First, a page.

(Natural News) It's a sad day in Florida: Property rights for homeowners have taken a huge blow as courts confirm that growing edible plants in your own front yard is, in fact, a crime. Out of all the terrible things a person can do these days, gardening is the last thing you may have suspected would become a punishable offense. To no one's surprise, Big Government continues to use strong-arm tactics against innocent people looking to engage in some basic self-sufficiency. If they can't take your guns, they'll take your garden.
This display of obvious government overreach first began back in 2013, when Hermine Ricketts and her husband Tom Carroll were faced with fines of up to $50 per day — for the crime of growing edible plants like tomatoes and Asian cabbage in their front yard — after city ordinances were changed. While they didn't face any jail time, the couple had to dig up their prosperous garden. Due to their north-facing backyard that gets little sun, they've not been able to resume gardening.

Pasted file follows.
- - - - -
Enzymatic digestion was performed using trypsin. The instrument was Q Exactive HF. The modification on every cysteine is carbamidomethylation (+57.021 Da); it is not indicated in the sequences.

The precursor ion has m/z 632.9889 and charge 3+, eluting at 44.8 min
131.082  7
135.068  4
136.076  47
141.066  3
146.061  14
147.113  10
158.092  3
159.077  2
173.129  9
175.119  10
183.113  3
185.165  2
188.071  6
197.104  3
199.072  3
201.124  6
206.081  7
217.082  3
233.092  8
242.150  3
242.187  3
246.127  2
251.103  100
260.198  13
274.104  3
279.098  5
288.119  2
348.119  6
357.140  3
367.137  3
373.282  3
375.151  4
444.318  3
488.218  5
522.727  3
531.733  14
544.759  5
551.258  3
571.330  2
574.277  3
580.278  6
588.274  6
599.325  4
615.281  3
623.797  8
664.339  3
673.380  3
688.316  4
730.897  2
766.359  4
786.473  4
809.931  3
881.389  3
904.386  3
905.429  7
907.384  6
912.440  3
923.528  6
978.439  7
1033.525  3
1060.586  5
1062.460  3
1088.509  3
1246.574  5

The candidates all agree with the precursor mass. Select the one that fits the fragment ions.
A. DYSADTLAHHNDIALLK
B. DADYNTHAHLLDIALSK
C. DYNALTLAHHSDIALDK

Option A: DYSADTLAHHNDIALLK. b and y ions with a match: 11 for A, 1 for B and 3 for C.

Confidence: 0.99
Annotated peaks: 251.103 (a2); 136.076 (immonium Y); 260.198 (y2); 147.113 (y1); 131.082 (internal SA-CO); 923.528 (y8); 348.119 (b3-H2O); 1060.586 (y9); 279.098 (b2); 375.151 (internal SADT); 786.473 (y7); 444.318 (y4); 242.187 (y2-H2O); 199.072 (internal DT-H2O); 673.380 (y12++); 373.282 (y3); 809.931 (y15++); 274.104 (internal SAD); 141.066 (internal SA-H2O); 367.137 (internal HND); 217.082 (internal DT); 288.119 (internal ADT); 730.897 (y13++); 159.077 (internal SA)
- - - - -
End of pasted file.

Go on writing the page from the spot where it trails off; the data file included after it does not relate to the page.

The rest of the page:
The couple has been fighting against the Village of Miami Shores and their outrageous ordinance ever since — along with help from the Institute of Justice (IJ), a non-profit law firm. IJ lawyer Ari Bargil, contended, "This decision gives local governments tremendous leeway to regulate harmless activities in the name of aesthetics. It gives government the power to prohibit homeowners from growing plants in their front yards simply because they intend to eat them."
Despite the recent ruling by the 3rd District Court of Appeal, which favored Miami Shores' absurdity, Ricketts and Carroll are now looking to take their case all the way up to the state of Florida's Supreme Court.
According to the most recent ruling, Miami Shores has the right to brandish authority over design and landscaping criteria to maintain "property values and the enjoyment of property rights by minimizing and reducing conflicts among various land uses," as well as for "protecting" the look of the village.
Is a well-maintained vegetable garden really an eyesore that would damage property values?